Boycott OR Buycott?
Boycotts have been referred to as intentional avoidance of products; buycotts, on the other hand, mean[...]
“April is the cruelest month,” writes T.S. Eliot at the start of his poem The Wasteland and we may be inclined to agree in this most unusual month during the COVID-19 pandemic. Never before in our lifetime have we stayed at home when the church calendar called us to Easter worship and family and friends would ordinarily have beckoned us to glad reunions, as spring in Minnesota comes into full bloom.
I am grateful for the way pastors and congregations have so quickly moved to share worship online and to support their members with phone calls and email greetings. I know that much work goes into producing worship opportunities in these new ways and I trust you join me in thanking the musicians, the videographers, the technicians, and your pastors and deacons who have been serving so faithfully through these days of Lent, Holy Week and Easter. We are a talented and resilient church.
Particularly this year it gives us great encouragement to know that God’s resurrection power cannot be stopped by a virus, a broken economy, or our human fears and anxieties.
In Matthew 28 it is Mary Magdalene and the other Mary, who go at dawn to the tomb where Jesus’ body has been placed. Are they not like the few, sad mourners, who are allowed to gather for the graveside services in this strange season? An angel greets them and shows them an empty tomb, urging them to be on their way to the other disciples with the surprising message that Jesus has been raised from the dead and is going on ahead to Galilee.
Matthew describes that they left quickly “with fear and great joy” (Matthew 28:8). I pray that whatever worries you have today, whatever impatience and frustration you feel as we comply with the wise stay-at-home order, and whatever else feels unanswered in your hope for the future, that all those real feelings are buoyed by the undiminished joy of this Easter good news. For indeed -- Christ is risen.
Reading on in Matthew’s Gospel, we are told that Jesus himself met the two women and said to them: “Do not be afraid.” (Matthew 28:10)
In the days ahead there are big questions to address in each of our congregations. How do we extend pastoral care in times of sickness and death when we cannot be with each other in person? How do we maintain the momentum of worship life and faith formation through more weeks of staying-at-home? How do we step up with financial stewardship when investment income and employment are both shaken? How do we truly care for neighbors beyond the church community, especially those most beleaguered in these tough and trying days? Everything that it means to be a community of faith will be set in sharp outline as this pandemic season continues.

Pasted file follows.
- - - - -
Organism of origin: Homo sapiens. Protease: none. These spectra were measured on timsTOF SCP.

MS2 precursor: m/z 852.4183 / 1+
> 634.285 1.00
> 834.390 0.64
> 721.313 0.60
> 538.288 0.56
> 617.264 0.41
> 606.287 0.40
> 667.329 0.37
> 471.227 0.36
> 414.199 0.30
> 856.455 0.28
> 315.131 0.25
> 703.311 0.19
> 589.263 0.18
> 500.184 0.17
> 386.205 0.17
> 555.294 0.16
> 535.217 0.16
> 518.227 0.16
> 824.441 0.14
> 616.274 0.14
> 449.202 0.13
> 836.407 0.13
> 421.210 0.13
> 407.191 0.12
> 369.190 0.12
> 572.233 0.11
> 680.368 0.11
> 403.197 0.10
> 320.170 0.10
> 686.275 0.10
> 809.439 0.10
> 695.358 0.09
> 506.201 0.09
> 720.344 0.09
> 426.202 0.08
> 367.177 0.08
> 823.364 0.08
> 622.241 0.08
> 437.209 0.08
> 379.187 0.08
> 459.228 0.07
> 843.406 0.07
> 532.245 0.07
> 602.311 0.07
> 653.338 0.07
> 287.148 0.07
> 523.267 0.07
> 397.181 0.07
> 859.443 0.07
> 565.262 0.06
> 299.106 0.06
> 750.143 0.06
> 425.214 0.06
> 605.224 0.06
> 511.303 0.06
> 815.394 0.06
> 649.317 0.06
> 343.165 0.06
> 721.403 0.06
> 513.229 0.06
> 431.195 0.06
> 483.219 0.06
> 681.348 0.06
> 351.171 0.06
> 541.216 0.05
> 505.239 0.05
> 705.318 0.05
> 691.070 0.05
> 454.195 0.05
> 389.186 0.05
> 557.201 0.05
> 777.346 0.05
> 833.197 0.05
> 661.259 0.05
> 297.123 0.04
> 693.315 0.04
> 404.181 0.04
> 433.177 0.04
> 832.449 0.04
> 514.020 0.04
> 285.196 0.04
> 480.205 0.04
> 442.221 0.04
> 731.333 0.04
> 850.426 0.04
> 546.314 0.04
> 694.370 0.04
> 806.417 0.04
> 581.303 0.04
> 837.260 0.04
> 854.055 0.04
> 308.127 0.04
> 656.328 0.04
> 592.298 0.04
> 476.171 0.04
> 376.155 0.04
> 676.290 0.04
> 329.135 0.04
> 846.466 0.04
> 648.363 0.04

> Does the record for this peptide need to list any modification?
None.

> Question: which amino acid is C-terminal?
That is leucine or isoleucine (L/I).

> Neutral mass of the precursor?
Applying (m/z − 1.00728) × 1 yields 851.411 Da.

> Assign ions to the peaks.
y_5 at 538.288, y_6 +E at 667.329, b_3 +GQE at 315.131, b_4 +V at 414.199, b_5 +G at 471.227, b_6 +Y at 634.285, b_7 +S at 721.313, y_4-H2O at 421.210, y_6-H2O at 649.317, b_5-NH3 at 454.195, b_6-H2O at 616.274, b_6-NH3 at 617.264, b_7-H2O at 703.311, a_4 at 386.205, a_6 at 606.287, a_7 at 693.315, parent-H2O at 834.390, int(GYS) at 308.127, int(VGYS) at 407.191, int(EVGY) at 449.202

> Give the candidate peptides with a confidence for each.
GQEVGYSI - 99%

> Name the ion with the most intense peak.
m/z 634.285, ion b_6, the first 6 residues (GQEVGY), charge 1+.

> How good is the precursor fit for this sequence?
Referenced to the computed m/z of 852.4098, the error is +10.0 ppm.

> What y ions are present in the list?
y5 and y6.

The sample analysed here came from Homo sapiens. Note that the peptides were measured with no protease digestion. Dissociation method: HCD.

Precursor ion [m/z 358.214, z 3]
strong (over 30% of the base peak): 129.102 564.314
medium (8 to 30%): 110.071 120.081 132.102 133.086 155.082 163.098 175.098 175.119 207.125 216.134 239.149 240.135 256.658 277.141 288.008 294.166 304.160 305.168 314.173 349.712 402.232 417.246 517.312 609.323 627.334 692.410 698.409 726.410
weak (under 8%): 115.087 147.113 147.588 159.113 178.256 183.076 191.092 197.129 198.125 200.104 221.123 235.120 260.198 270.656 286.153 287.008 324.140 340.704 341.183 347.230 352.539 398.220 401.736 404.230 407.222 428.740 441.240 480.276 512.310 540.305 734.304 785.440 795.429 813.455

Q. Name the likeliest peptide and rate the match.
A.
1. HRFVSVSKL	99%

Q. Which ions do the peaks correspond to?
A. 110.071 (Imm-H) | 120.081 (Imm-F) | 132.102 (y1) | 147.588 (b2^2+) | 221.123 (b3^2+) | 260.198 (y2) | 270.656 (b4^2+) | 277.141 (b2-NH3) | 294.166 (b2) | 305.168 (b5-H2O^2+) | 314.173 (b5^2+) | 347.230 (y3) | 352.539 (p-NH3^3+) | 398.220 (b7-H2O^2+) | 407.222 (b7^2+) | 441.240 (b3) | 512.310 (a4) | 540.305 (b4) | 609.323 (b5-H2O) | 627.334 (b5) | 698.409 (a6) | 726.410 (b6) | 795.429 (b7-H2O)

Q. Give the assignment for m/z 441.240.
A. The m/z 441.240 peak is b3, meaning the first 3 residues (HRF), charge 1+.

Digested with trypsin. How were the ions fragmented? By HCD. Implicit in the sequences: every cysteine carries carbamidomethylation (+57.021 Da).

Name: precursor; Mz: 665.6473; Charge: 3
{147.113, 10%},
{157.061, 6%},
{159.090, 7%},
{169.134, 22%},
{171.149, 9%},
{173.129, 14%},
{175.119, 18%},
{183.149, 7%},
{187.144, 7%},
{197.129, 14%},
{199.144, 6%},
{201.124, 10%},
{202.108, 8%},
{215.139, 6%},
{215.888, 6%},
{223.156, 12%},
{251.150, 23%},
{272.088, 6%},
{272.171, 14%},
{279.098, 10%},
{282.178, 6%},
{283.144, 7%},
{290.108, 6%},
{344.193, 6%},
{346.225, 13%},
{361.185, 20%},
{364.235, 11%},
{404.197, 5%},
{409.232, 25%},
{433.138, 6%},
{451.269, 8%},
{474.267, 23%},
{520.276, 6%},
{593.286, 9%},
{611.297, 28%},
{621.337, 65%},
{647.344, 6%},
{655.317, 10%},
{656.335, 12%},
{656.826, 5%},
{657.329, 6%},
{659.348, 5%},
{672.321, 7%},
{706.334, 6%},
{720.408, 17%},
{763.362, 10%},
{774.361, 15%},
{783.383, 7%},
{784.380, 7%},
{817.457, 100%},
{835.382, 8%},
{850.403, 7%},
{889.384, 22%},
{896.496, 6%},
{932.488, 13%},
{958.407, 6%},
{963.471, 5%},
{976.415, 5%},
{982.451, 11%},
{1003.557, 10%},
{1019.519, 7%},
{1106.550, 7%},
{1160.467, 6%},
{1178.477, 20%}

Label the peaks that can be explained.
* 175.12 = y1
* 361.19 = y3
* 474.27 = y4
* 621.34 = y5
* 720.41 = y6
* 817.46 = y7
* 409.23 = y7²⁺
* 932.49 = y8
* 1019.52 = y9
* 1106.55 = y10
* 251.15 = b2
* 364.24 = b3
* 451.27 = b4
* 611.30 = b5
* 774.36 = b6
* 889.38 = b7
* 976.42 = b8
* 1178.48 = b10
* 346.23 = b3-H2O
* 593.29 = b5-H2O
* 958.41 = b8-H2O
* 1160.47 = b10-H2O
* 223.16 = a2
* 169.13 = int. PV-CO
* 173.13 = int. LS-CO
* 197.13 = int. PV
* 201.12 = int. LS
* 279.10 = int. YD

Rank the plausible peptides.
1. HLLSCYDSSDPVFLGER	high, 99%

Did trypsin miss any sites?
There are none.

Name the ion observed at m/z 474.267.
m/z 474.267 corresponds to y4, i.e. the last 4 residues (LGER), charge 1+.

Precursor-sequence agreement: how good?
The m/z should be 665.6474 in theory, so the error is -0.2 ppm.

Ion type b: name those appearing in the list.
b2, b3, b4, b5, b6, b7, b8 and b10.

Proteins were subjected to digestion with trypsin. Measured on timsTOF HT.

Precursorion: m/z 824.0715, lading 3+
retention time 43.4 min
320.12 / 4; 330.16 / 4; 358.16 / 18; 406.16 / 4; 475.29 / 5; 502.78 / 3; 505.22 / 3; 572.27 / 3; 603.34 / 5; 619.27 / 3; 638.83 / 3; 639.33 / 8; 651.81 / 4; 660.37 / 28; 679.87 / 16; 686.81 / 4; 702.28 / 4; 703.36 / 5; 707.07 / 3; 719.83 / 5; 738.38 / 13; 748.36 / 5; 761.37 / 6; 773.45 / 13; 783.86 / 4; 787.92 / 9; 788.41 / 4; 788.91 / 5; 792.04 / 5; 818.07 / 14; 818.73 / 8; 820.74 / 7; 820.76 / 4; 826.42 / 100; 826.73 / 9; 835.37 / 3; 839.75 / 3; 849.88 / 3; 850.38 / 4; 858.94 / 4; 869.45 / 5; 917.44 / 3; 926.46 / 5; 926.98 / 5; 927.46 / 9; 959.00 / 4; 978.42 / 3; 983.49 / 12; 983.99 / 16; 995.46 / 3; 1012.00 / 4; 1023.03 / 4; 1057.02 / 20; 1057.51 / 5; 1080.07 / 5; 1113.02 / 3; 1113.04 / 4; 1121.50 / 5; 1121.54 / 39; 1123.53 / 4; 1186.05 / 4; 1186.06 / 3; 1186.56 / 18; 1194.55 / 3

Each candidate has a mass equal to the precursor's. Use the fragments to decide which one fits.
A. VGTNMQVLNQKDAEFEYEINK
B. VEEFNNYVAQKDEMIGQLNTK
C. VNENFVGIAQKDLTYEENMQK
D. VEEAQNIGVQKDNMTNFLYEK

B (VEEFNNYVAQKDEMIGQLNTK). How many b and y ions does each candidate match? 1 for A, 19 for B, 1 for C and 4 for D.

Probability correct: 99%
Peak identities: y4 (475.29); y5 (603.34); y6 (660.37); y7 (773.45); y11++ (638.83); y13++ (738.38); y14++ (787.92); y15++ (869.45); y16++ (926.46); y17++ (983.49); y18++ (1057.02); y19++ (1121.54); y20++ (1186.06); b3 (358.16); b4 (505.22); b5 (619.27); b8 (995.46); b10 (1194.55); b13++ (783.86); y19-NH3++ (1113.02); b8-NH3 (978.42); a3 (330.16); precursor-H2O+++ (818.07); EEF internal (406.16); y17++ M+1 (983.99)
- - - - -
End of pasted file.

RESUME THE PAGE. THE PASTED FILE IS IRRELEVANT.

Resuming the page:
I do not have all the answers to those questions but I do have the resolve that in this synod we are going to pull together to see that folks in each of our 110 congregations and mission starts have the support that is needed to move gracefully and faithfully through this time of testing. We will then embrace the fresh opportunity we will be given beyond this pandemic season to be Christ’s Church in new and faithful ways.
Across the culture it will be tempting to return to our pre-pandemic habits of looking out for ourselves or a narrowly defined circle of concern. With Easter joy ringing in our ears, let’s be the church that responds out of the best lessons we are learning. Among those lessons are unabashed commitment to the hope God gives the world in Jesus Christ and an unwavering love for neighbors, especially those most weighed down by worry in the days ahead.
I am grateful to be serving in this church alongside all of you. Thank you for all the precautions you are taking to stay healthy and to help our communities move through these days together.
In Christ’s service,
Bishop Patricia Lull